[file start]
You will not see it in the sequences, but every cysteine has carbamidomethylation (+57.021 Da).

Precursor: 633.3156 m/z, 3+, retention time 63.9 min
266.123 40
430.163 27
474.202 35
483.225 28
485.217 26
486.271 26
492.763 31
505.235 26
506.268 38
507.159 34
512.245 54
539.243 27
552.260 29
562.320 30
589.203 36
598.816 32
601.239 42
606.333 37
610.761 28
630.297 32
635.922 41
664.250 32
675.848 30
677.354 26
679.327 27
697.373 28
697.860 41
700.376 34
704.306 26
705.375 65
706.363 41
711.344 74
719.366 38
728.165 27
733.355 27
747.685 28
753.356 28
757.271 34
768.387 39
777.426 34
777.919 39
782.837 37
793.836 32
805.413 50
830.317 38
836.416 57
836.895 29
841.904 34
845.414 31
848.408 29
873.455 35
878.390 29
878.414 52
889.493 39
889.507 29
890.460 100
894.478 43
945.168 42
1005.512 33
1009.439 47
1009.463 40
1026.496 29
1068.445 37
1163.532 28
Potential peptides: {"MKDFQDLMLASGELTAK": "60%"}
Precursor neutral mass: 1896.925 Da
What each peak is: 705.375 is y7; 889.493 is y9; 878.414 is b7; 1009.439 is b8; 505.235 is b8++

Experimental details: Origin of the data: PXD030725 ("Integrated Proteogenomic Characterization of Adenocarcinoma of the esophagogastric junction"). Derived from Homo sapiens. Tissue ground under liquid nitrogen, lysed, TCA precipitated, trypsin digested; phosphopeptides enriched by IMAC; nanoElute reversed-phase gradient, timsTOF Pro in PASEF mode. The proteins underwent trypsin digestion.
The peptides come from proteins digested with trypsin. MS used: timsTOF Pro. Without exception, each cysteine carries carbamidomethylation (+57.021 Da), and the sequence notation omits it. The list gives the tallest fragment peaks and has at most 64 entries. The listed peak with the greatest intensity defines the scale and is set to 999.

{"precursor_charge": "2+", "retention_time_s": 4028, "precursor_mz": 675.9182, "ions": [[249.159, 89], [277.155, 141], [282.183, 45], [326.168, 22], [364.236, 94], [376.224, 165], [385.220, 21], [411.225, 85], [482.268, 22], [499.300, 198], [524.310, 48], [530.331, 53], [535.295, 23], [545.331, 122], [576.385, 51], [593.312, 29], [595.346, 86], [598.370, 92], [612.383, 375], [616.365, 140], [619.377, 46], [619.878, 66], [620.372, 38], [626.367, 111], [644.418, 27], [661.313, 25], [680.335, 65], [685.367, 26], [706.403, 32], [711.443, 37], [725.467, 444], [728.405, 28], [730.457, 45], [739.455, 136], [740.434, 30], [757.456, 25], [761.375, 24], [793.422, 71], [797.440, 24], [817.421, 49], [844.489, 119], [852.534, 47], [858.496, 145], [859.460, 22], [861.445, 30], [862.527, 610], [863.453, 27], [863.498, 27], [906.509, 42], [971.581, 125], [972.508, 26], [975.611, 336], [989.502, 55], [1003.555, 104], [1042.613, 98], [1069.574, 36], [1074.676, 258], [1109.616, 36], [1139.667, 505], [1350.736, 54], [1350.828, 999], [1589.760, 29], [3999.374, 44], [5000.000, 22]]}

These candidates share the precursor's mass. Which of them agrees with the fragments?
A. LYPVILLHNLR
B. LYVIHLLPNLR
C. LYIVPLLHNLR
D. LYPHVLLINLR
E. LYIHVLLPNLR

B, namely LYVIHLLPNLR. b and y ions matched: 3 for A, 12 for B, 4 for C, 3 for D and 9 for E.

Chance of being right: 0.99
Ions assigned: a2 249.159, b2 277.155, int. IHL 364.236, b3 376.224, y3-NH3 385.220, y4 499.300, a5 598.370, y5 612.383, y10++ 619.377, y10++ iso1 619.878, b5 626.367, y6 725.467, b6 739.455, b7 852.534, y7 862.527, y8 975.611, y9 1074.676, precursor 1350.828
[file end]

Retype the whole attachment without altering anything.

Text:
You will not see it in the sequences, but every cysteine has carbamidomethylation (+57.021 Da).

Precursor: 633.3156 m/z, 3+, retention time 63.9 min
266.123 40
430.163 27
474.202 35
483.225 28
485.217 26
486.271 26
492.763 31
505.235 26
506.268 38
507.159 34
512.245 54
539.243 27
552.260 29
562.320 30
589.203 36
598.816 32
601.239 42
606.333 37
610.761 28
630.297 32
635.922 41
664.250 32
675.848 30
677.354 26
679.327 27
697.373 28
697.860 41
700.376 34
704.306 26
705.375 65
706.363 41
711.344 74
719.366 38
728.165 27
733.355 27
747.685 28
753.356 28
757.271 34
768.387 39
777.426 34
777.919 39
782.837 37
793.836 32
805.413 50
830.317 38
836.416 57
836.895 29
841.904 34
845.414 31
848.408 29
873.455 35
878.390 29
878.414 52
889.493 39
889.507 29
890.460 100
894.478 43
945.168 42
1005.512 33
1009.439 47
1009.463 40
1026.496 29
1068.445 37
1163.532 28
Potential peptides: {"MKDFQDLMLASGELTAK": "60%"}
Precursor neutral mass: 1896.925 Da
What each peak is: 705.375 is y7; 889.493 is y9; 878.414 is b7; 1009.439 is b8; 505.235 is b8++

Experimental details: Origin of the data: PXD030725 ("Integrated Proteogenomic Characterization of Adenocarcinoma of the esophagogastric junction"). Derived from Homo sapiens. Tissue ground under liquid nitrogen, lysed, TCA precipitated, trypsin digested; phosphopeptides enriched by IMAC; nanoElute reversed-phase gradient, timsTOF Pro in PASEF mode. The proteins underwent trypsin digestion.
The peptides come from proteins digested with trypsin. MS used: timsTOF Pro. Without exception, each cysteine carries carbamidomethylation (+57.021 Da), and the sequence notation omits it. The list gives the tallest fragment peaks and has at most 64 entries. The listed peak with the greatest intensity defines the scale and is set to 999.

{"precursor_charge": "2+", "retention_time_s": 4028, "precursor_mz": 675.9182, "ions": [[249.159, 89], [277.155, 141], [282.183, 45], [326.168, 22], [364.236, 94], [376.224, 165], [385.220, 21], [411.225, 85], [482.268, 22], [499.300, 198], [524.310, 48], [530.331, 53], [535.295, 23], [545.331, 122], [576.385, 51], [593.312, 29], [595.346, 86], [598.370, 92], [612.383, 375], [616.365, 140], [619.377, 46], [619.878, 66], [620.372, 38], [626.367, 111], [644.418, 27], [661.313, 25], [680.335, 65], [685.367, 26], [706.403, 32], [711.443, 37], [725.467, 444], [728.405, 28], [730.457, 45], [739.455, 136], [740.434, 30], [757.456, 25], [761.375, 24], [793.422, 71], [797.440, 24], [817.421, 49], [844.489, 119], [852.534, 47], [858.496, 145], [859.460, 22], [861.445, 30], [862.527, 610], [863.453, 27], [863.498, 27], [906.509, 42], [971.581, 125], [972.508, 26], [975.611, 336], [989.502, 55], [1003.555, 104], [1042.613, 98], [1069.574, 36], [1074.676, 258], [1109.616, 36], [1139.667, 505], [1350.736, 54], [1350.828, 999], [1589.760, 29], [3999.374, 44], [5000.000, 22]]}

These candidates share the precursor's mass. Which of them agrees with the fragments?
A. LYPVILLHNLR
B. LYVIHLLPNLR
C. LYIVPLLHNLR
D. LYPHVLLINLR
E. LYIHVLLPNLR

B, namely LYVIHLLPNLR. b and y ions matched: 3 for A, 12 for B, 4 for C, 3 for D and 9 for E.

Chance of being right: 0.99
Ions assigned: a2 249.159, b2 277.155, int. IHL 364.236, b3 376.224, y3-NH3 385.220, y4 499.300, a5 598.370, y5 612.383, y10++ 619.377, y10++ iso1 619.878, b5 626.367, y6 725.467, b6 739.455, b7 852.534, y7 862.527, y8 975.611, y9 1074.676, precursor 1350.828